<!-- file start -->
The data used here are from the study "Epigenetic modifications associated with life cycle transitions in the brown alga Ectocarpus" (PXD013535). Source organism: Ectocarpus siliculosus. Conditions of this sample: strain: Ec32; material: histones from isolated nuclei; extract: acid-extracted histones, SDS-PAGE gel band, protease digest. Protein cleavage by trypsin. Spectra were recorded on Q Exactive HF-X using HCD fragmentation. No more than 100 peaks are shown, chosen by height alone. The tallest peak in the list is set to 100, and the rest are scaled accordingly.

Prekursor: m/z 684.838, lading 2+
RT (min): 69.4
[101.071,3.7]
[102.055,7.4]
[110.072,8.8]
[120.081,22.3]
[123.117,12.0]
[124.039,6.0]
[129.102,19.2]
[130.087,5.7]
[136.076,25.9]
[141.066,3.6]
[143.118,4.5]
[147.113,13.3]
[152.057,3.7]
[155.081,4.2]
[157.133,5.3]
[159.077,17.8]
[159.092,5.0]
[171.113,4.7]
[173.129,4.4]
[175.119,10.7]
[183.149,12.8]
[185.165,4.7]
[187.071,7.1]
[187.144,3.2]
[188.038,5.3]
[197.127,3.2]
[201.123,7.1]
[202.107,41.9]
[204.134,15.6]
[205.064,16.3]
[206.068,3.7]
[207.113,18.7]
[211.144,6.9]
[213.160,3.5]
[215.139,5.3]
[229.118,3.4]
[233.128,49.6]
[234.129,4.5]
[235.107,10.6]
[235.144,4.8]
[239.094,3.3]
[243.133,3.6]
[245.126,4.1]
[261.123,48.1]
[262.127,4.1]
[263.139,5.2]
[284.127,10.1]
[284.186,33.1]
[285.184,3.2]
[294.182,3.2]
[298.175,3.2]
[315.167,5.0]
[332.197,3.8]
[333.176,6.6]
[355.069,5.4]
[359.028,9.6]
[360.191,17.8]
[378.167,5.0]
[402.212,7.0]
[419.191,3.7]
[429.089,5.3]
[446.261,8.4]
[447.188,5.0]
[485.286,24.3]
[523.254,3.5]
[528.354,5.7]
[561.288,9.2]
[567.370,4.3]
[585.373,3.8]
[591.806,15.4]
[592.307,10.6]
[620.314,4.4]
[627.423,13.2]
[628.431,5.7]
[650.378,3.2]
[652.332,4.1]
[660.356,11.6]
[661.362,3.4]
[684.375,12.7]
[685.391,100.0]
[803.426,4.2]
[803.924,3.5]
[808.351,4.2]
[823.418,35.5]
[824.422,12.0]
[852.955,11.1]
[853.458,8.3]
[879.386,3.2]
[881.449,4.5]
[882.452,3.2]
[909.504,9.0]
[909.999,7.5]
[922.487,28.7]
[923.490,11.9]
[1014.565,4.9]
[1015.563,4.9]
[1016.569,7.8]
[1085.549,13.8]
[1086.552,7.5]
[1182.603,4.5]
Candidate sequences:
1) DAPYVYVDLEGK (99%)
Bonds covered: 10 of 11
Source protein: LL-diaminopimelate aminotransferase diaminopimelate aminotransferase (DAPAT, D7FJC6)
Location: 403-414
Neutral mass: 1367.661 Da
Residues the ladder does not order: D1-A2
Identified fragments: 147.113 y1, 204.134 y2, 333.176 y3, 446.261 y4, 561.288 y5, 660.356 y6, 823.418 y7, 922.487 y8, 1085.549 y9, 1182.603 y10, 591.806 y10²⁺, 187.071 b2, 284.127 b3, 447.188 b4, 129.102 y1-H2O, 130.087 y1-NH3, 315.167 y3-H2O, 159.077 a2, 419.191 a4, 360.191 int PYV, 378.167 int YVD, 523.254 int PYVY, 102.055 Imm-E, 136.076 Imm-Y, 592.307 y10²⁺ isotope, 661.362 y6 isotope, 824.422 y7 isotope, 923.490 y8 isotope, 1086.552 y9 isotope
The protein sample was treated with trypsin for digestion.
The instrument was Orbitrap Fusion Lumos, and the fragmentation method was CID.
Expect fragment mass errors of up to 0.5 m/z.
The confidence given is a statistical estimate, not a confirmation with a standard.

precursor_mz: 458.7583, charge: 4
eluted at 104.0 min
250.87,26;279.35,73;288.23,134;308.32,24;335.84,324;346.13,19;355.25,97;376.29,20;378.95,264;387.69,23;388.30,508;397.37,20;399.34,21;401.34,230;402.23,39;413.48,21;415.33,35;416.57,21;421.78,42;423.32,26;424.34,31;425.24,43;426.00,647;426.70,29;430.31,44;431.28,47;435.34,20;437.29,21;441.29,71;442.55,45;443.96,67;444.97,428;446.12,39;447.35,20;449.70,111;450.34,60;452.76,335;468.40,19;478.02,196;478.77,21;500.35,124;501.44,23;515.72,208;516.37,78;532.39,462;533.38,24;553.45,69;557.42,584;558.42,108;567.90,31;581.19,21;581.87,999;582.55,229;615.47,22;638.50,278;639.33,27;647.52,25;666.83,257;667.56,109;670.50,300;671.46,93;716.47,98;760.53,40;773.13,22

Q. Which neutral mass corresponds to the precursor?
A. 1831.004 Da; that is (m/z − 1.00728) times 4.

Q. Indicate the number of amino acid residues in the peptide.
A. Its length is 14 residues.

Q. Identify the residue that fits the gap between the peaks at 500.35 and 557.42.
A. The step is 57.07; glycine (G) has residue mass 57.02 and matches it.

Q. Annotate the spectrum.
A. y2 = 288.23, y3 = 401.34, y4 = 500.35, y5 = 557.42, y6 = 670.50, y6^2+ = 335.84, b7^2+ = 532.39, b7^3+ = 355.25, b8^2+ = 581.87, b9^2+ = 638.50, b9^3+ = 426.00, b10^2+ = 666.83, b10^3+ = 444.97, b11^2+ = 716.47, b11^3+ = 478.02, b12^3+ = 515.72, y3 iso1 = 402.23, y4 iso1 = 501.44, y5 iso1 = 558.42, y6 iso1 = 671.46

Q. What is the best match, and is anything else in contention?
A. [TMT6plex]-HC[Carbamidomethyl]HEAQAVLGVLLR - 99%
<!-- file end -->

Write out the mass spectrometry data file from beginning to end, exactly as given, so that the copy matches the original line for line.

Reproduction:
The data used here are from the study "Epigenetic modifications associated with life cycle transitions in the brown alga Ectocarpus" (PXD013535). Source organism: Ectocarpus siliculosus. Conditions of this sample: strain: Ec32; material: histones from isolated nuclei; extract: acid-extracted histones, SDS-PAGE gel band, protease digest. Protein cleavage by trypsin. Spectra were recorded on Q Exactive HF-X using HCD fragmentation. No more than 100 peaks are shown, chosen by height alone. The tallest peak in the list is set to 100, and the rest are scaled accordingly.

Prekursor: m/z 684.838, lading 2+
RT (min): 69.4
[101.071,3.7]
[102.055,7.4]
[110.072,8.8]
[120.081,22.3]
[123.117,12.0]
[124.039,6.0]
[129.102,19.2]
[130.087,5.7]
[136.076,25.9]
[141.066,3.6]
[143.118,4.5]
[147.113,13.3]
[152.057,3.7]
[155.081,4.2]
[157.133,5.3]
[159.077,17.8]
[159.092,5.0]
[171.113,4.7]
[173.129,4.4]
[175.119,10.7]
[183.149,12.8]
[185.165,4.7]
[187.071,7.1]
[187.144,3.2]
[188.038,5.3]
[197.127,3.2]
[201.123,7.1]
[202.107,41.9]
[204.134,15.6]
[205.064,16.3]
[206.068,3.7]
[207.113,18.7]
[211.144,6.9]
[213.160,3.5]
[215.139,5.3]
[229.118,3.4]
[233.128,49.6]
[234.129,4.5]
[235.107,10.6]
[235.144,4.8]
[239.094,3.3]
[243.133,3.6]
[245.126,4.1]
[261.123,48.1]
[262.127,4.1]
[263.139,5.2]
[284.127,10.1]
[284.186,33.1]
[285.184,3.2]
[294.182,3.2]
[298.175,3.2]
[315.167,5.0]
[332.197,3.8]
[333.176,6.6]
[355.069,5.4]
[359.028,9.6]
[360.191,17.8]
[378.167,5.0]
[402.212,7.0]
[419.191,3.7]
[429.089,5.3]
[446.261,8.4]
[447.188,5.0]
[485.286,24.3]
[523.254,3.5]
[528.354,5.7]
[561.288,9.2]
[567.370,4.3]
[585.373,3.8]
[591.806,15.4]
[592.307,10.6]
[620.314,4.4]
[627.423,13.2]
[628.431,5.7]
[650.378,3.2]
[652.332,4.1]
[660.356,11.6]
[661.362,3.4]
[684.375,12.7]
[685.391,100.0]
[803.426,4.2]
[803.924,3.5]
[808.351,4.2]
[823.418,35.5]
[824.422,12.0]
[852.955,11.1]
[853.458,8.3]
[879.386,3.2]
[881.449,4.5]
[882.452,3.2]
[909.504,9.0]
[909.999,7.5]
[922.487,28.7]
[923.490,11.9]
[1014.565,4.9]
[1015.563,4.9]
[1016.569,7.8]
[1085.549,13.8]
[1086.552,7.5]
[1182.603,4.5]
Candidate sequences:
1) DAPYVYVDLEGK (99%)
Bonds covered: 10 of 11
Source protein: LL-diaminopimelate aminotransferase diaminopimelate aminotransferase (DAPAT, D7FJC6)
Location: 403-414
Neutral mass: 1367.661 Da
Residues the ladder does not order: D1-A2
Identified fragments: 147.113 y1, 204.134 y2, 333.176 y3, 446.261 y4, 561.288 y5, 660.356 y6, 823.418 y7, 922.487 y8, 1085.549 y9, 1182.603 y10, 591.806 y10²⁺, 187.071 b2, 284.127 b3, 447.188 b4, 129.102 y1-H2O, 130.087 y1-NH3, 315.167 y3-H2O, 159.077 a2, 419.191 a4, 360.191 int PYV, 378.167 int YVD, 523.254 int PYVY, 102.055 Imm-E, 136.076 Imm-Y, 592.307 y10²⁺ isotope, 661.362 y6 isotope, 824.422 y7 isotope, 923.490 y8 isotope, 1086.552 y9 isotope
The protein sample was treated with trypsin for digestion.
The instrument was Orbitrap Fusion Lumos, and the fragmentation method was CID.
Expect fragment mass errors of up to 0.5 m/z.
The confidence given is a statistical estimate, not a confirmation with a standard.

precursor_mz: 458.7583, charge: 4
eluted at 104.0 min
250.87,26;279.35,73;288.23,134;308.32,24;335.84,324;346.13,19;355.25,97;376.29,20;378.95,264;387.69,23;388.30,508;397.37,20;399.34,21;401.34,230;402.23,39;413.48,21;415.33,35;416.57,21;421.78,42;423.32,26;424.34,31;425.24,43;426.00,647;426.70,29;430.31,44;431.28,47;435.34,20;437.29,21;441.29,71;442.55,45;443.96,67;444.97,428;446.12,39;447.35,20;449.70,111;450.34,60;452.76,335;468.40,19;478.02,196;478.77,21;500.35,124;501.44,23;515.72,208;516.37,78;532.39,462;533.38,24;553.45,69;557.42,584;558.42,108;567.90,31;581.19,21;581.87,999;582.55,229;615.47,22;638.50,278;639.33,27;647.52,25;666.83,257;667.56,109;670.50,300;671.46,93;716.47,98;760.53,40;773.13,22

Q. Which neutral mass corresponds to the precursor?
A. 1831.004 Da; that is (m/z − 1.00728) times 4.

Q. Indicate the number of amino acid residues in the peptide.
A. Its length is 14 residues.

Q. Identify the residue that fits the gap between the peaks at 500.35 and 557.42.
A. The step is 57.07; glycine (G) has residue mass 57.02 and matches it.

Q. Annotate the spectrum.
A. y2 = 288.23, y3 = 401.34, y4 = 500.35, y5 = 557.42, y6 = 670.50, y6^2+ = 335.84, b7^2+ = 532.39, b7^3+ = 355.25, b8^2+ = 581.87, b9^2+ = 638.50, b9^3+ = 426.00, b10^2+ = 666.83, b10^3+ = 444.97, b11^2+ = 716.47, b11^3+ = 478.02, b12^3+ = 515.72, y3 iso1 = 402.23, y4 iso1 = 501.44, y5 iso1 = 558.42, y6 iso1 = 671.46

Q. What is the best match, and is anything else in contention?
A. [TMT6plex]-HC[Carbamidomethyl]HEAQAVLGVLLR - 99%